The main structural components of the Royal Canadian Navy's first Arctic patrol ship have been assembled at the Halifax Shipyard.

Irving Shipbuilding said Friday that the bow section of HMCS Harry DeWolf was carried by heavy-lift transporters to a spot on the waterfront, where it is being fitted to the ship's centre and stern sections.

The ship is expected to be launched at the Halifax Shipyard next summer.

The front section comes out of the shipbuilding facility in Halifax.

The front section comes out of the shipbuilding facility in Halifax. (Canadian Forces)

However, some of the unionized workers at the shipyard voted earlier this week to give their bargaining committee a strike mandate.

Unifor Local 1 says about 700 of 800 unionized employees — including metal fabricators and electricians — voted on Sunday, with 99 per cent favouring a strike. Their contract expires at the end of this month.

Contract talks started early last month, with Irving requesting a conciliator after about four days at the table.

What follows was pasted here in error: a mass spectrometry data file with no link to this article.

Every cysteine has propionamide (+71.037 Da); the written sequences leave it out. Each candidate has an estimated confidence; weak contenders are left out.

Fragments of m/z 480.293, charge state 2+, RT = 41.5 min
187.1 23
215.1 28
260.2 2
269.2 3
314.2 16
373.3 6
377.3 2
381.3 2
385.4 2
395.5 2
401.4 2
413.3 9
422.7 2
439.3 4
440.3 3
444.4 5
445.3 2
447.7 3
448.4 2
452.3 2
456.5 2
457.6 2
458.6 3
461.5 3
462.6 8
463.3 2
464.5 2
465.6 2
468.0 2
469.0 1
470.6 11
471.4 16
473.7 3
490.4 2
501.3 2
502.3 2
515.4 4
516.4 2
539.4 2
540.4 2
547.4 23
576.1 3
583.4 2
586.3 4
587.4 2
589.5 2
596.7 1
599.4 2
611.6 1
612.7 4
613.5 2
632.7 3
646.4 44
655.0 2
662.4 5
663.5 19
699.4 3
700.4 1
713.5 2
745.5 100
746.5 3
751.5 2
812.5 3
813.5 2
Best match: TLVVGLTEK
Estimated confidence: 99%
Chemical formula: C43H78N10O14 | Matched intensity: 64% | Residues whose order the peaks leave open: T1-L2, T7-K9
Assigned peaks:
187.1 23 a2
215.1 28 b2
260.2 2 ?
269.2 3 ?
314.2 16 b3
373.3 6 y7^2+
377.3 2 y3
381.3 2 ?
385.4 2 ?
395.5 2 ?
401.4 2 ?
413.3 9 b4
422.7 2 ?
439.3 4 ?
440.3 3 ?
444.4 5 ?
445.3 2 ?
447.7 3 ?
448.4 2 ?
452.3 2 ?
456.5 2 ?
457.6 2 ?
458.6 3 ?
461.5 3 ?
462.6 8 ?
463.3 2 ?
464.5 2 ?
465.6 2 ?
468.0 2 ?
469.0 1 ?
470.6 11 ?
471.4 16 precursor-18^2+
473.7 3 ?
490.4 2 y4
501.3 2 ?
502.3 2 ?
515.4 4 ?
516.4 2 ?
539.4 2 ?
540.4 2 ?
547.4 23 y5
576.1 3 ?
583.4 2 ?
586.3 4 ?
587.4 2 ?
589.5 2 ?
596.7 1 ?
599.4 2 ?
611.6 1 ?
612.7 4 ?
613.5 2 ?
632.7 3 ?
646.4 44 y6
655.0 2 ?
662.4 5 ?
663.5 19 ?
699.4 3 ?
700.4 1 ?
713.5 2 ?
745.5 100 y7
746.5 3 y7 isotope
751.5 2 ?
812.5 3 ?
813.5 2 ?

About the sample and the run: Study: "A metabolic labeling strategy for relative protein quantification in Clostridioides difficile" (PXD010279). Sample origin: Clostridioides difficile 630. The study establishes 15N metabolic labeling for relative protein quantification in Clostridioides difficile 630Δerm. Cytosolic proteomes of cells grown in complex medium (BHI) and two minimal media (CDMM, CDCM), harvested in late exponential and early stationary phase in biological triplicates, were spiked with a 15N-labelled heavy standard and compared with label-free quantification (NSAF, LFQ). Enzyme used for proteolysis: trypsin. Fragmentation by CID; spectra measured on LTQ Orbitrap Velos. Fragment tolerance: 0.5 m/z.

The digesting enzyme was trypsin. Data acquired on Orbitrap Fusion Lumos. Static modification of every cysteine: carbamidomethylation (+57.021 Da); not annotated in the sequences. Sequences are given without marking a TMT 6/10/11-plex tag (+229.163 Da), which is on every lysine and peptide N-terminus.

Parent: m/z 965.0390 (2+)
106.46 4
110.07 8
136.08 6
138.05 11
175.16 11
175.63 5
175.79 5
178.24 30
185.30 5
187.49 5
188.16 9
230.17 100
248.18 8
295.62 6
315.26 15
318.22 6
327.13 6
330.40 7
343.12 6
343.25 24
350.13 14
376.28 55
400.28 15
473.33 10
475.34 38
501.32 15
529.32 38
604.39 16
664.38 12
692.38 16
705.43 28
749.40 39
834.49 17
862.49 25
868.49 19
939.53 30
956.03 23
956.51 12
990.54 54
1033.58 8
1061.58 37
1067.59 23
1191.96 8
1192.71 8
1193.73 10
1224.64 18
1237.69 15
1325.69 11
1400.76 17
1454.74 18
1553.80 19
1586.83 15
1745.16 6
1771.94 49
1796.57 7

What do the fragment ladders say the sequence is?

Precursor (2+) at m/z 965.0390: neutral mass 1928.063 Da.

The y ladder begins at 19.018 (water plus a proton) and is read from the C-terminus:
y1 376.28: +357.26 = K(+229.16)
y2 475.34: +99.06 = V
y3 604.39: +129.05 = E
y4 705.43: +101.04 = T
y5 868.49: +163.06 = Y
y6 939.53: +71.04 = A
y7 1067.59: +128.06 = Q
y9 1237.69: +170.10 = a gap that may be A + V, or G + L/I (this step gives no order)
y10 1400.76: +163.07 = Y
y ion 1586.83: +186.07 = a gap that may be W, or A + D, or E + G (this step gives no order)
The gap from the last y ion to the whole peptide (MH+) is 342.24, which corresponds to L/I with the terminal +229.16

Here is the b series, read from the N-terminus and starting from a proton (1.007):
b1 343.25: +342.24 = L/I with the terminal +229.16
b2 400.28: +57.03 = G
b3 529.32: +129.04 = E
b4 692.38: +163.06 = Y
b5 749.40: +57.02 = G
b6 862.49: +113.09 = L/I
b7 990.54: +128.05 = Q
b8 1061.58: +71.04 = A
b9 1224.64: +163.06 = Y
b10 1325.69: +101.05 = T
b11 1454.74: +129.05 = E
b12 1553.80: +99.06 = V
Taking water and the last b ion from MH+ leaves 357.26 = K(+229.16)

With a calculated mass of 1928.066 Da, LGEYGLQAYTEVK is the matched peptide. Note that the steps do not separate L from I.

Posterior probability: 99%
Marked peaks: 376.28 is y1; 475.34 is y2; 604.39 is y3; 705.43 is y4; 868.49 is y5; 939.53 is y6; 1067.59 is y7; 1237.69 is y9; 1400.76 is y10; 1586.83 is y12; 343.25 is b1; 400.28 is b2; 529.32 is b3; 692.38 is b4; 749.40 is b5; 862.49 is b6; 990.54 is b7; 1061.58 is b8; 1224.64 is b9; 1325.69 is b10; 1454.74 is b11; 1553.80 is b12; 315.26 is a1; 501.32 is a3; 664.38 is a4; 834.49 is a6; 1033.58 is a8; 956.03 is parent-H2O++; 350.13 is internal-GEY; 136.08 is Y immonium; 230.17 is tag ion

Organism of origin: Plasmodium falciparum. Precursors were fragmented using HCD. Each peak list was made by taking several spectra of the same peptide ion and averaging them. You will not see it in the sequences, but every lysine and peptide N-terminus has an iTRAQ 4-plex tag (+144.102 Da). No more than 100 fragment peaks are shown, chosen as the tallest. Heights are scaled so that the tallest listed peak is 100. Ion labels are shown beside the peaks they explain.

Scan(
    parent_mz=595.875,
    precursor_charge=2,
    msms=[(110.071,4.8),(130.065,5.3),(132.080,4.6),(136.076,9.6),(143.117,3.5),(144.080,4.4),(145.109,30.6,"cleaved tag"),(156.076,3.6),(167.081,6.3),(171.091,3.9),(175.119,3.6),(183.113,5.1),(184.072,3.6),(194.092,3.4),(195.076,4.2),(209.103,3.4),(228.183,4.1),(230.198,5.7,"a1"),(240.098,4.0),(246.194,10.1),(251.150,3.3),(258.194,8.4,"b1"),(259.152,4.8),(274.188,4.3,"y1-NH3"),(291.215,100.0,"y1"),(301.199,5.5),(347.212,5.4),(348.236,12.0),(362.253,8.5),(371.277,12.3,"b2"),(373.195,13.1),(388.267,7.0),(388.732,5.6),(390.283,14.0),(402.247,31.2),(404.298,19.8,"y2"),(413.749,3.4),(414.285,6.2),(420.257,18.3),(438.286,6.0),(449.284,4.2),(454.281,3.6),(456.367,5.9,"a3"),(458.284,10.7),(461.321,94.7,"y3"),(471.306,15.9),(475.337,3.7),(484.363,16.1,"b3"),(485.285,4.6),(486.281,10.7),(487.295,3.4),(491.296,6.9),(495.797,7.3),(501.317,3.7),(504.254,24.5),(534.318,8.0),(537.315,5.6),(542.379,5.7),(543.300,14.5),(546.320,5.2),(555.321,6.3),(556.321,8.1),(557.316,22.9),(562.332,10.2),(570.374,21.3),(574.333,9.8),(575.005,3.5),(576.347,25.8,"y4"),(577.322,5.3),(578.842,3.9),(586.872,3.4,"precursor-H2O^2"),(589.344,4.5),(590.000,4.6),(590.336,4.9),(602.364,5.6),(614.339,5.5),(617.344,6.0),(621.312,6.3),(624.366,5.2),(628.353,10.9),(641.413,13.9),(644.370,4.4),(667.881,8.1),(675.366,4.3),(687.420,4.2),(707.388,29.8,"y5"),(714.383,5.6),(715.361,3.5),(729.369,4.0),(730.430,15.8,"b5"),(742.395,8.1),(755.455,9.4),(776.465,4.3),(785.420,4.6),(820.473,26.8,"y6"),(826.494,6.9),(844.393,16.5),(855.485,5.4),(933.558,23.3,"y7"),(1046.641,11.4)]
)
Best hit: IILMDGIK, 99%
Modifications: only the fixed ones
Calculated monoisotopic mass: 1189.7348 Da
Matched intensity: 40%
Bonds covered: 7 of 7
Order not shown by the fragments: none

Exact number of ships to be built unknown

The previous Conservative government launched the national shipbuilding strategy in 2010, budgeting $35 billion to rebuild the navy and Coast Guard fleets while also creating a sustainable shipbuilding industry on both the east and west coasts.

Earlier this month, Irving said it won't know until at least next year whether it will be able to build six Arctic patrol vessels within the government's $3.5-billion budget, or only five.

The company says it has already committed $1.9 billion in spending on the patrol ship project.

"As the first ship of the class, having the future HMCS Harry DeWolf assembled at land level is a significant milestone," Kevin McCoy, president of Irving Shipbuilding, said in a statement.

"Canada's shipbuilding industry is being reinvigorated, and Canadians are benefiting from coast to coast to coast."

Vice-Admiral Harry DeWolf's lengthy naval career included command of HMCS St. Laurent and HMCS Haida from 1939 until 1944.

The Bedford, N.S., man earned a number of accolades for his service, including an appointment as a commander of the Order of the British Empire and as an officer of the U.S. Legion of Merit. 

Bedford's DeWolf Park is also named in his honour.